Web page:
UNITED STATES of America, Plaintiff-Appellee, v. Chazdin MILLER, Defendant-Appellant.
Chazdin Miller pled guilty to one count of possession of a firearm by a convicted felon in violation of 18 U.S.C. §§ 922(g)(1) and 924(a)(2). The district court found that Miller had two previous felony convictions of either a “crime of violence” or a “controlled substance offense” and, based on that finding, increased his base offense level from 20 to 24. See USSG § 2K2.1(a)(2). Miller objected to this increase. He argued that his conviction for sale of a hallucinogen within 1000 feet of a school in violation of Section 893.13 of the Florida Statutes is not a “controlled substance offense.” He asserted that this offense, which contains no mens rea element as to the illicit nature of the substance, is broader than the generic equivalent. The district court overruled this objection as barred by United States v. Smith, 775 F.3d 1262 (11th Cir. 2014), in which this Court held that Section 893.13—despite its lack of a mens rea element—is a “controlled substance offense” under the sentencing guidelines. Id. at 1268. After overruling Miller’s objection, the court sentenced him to 84 months in prison.
At the time the district court sentenced Miller, a case was pending before the Supreme Court that had the potential to overrule Smith. The Supreme Court has since decided that case, Shular v. United States, 589 U.S. ––––, 140 S. Ct. 779, 206 L.Ed.2d 81 (2020). In Shular, the Court held that the Armed Career Criminal Act’s “serious drug offense” definition “does not require that the state offense match certain generic offenses.” Id. at 782. Instead, the “serious drug offense” definition applies if the defendant was convicted of a state offense involving “the conduct specified in the federal statute.” Id. (emphasis added); see id. at 787.
Even though the Supreme Court’s ruling in Shular appears to endorse this Court’s approach in Smith,1 Miller makes two arguments for why his objection is still valid. First, in his opening brief, Miller argued the Supreme Court could still grant certiorari to decide whether Shular—which concerned the Armed Career Criminal Act—should be extended to the sentencing guidelines. Since then, however, the Supreme Court denied certiorari in the case to which Miller’s brief referred. See Bishop v. United States, ––– U.S. ––––, 140 S. Ct. 1274, 206 L.Ed.2d 259 (2020). That case was an appeal from a decision of this Court reaffirming that “a conviction under [Section] 893.13(1)(a) is a ‘controlled substance offense’ under the Guidelines.” United States v. Bishop, 940 F.3d 1242, 1253–54 (11th Cir. 2019) (citing Smith, 775 F.3d at 1267). While we do not doubt that the Supreme Court could at some future point address whether the rule in Shular applies to cases under the sentencing guidelines, it has not yet chosen to do so. Thus, Miller’s argument falls short.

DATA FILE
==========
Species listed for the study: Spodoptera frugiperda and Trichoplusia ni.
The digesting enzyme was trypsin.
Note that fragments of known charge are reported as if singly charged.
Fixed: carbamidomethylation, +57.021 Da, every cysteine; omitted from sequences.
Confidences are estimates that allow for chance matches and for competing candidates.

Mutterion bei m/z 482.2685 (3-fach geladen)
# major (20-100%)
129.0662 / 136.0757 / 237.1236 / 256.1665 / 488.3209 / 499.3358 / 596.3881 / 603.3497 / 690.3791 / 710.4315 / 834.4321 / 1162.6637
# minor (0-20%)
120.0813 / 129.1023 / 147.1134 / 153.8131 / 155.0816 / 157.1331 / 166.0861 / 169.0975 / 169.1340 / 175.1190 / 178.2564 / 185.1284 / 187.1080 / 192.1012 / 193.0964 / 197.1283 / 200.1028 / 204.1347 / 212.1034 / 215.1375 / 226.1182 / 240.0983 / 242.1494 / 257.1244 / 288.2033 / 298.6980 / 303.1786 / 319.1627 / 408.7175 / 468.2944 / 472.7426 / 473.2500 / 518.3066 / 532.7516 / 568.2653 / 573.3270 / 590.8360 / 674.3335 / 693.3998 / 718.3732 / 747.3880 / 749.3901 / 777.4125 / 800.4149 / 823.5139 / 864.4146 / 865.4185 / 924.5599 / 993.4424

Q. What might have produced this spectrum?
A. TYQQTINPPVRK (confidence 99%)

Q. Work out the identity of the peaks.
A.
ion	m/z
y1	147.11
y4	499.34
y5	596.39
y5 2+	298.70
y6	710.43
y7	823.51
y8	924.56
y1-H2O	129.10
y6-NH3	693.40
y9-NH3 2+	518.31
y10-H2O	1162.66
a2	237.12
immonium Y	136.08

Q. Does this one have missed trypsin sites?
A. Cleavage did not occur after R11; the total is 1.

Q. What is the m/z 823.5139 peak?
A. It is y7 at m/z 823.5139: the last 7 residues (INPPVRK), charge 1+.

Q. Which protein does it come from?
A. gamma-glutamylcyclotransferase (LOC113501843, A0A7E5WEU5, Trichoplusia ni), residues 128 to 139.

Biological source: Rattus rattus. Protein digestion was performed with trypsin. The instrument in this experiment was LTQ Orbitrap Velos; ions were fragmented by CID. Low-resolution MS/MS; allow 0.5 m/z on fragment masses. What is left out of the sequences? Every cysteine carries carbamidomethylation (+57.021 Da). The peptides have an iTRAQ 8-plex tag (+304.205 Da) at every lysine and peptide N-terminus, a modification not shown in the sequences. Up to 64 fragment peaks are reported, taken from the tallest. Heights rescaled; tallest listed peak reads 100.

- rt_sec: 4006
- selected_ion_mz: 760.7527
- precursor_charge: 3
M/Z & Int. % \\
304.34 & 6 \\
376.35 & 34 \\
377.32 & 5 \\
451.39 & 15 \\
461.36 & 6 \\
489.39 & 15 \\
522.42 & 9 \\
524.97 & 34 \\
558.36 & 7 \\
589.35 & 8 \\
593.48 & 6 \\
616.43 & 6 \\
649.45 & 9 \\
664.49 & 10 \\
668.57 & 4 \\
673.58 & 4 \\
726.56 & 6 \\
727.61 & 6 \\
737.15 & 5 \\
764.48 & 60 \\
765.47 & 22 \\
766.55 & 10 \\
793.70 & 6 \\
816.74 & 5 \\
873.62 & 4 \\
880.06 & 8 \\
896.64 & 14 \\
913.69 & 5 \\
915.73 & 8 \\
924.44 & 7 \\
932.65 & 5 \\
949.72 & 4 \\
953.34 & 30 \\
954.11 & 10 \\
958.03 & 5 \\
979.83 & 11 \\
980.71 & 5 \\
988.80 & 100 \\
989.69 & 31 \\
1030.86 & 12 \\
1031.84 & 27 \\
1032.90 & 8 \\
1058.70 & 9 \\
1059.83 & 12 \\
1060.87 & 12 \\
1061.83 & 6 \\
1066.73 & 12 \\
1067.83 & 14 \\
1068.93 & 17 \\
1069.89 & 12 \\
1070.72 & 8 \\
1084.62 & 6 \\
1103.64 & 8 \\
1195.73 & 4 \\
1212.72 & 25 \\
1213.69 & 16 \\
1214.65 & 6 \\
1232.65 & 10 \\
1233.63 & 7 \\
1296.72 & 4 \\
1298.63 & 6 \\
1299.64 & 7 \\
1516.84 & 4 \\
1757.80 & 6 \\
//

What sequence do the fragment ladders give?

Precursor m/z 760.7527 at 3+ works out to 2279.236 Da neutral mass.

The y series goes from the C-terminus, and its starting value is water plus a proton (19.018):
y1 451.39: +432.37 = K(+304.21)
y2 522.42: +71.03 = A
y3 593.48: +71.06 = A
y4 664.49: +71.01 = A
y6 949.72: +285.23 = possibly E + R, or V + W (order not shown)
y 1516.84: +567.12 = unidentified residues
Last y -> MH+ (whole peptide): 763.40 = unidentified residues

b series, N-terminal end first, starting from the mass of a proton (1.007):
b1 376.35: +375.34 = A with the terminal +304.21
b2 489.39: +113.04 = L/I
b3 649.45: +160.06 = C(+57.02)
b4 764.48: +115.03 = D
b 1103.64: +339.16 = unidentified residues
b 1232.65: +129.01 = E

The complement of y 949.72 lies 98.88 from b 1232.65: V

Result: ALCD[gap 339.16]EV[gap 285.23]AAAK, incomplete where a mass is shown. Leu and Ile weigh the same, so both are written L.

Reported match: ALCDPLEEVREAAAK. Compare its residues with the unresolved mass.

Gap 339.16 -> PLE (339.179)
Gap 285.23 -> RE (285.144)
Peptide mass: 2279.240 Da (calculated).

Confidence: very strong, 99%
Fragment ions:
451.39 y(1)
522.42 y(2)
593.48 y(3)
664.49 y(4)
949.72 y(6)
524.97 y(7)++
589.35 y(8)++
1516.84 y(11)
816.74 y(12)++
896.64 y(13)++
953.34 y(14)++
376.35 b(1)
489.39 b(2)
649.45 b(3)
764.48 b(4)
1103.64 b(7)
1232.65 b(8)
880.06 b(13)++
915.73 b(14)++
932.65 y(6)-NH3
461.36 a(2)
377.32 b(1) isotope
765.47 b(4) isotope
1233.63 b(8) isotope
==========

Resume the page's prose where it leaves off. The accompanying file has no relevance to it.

Second, Miller argues that even if Shular would not require a different outcome in Smith, the Supreme Court overruled the conduct-based test this Court applied in that opinion. The Armed Career Criminal Act defines “serious drug offense” as “an offense under State law, involving manufacturing, distributing, or possessing with intent to manufacture or distribute, a controlled substance.” 18 U.S.C. § 924(e)(2)(A)(ii) (emphasis added). The sentencing guidelines define “controlled substance offense” as “an offense under federal or state law ․ that prohibits the manufacture, import, export, distribution, or dispensing of a controlled substance.” USSG § 4B1.2(b). Miller says this distinction in language matters because of Shular’s focus on the Armed Career Criminal Act’s use of the word “involving,” which the Supreme Court said shows Congress intended to “describe conduct rather than offenses.” Shular, 140 S. Ct. at 786. But Shular did not hold that an offense-based approach is required for analogous provisions that lack the word “involving,” such as the sentencing guidelines’ definition of “controlled substance offense.” See id. Until the Supreme Court or our Court sitting en banc sets forth such a rule, Smith and its progeny remain binding precedent.
1. Indeed, Shular affirmed a decision of this Court applying Smith. See United States v. Shular, 736 F. App'x 876, 877 (11th Cir. 2018) (per curiam) (unpublished) (“The appellant does not make any arguments in his initial brief, apart from those alleging that our decision in Smith is incorrect. We may not deviate from Smith’s holding, so we affirm.” (citations and footnote omitted)). In addition, Shular, Smith, and Miller’s case all concern convictions under the same state law: Section 893.13. See Shular, 140 S. Ct. at 784; Smith, 775 F.3d at 1268.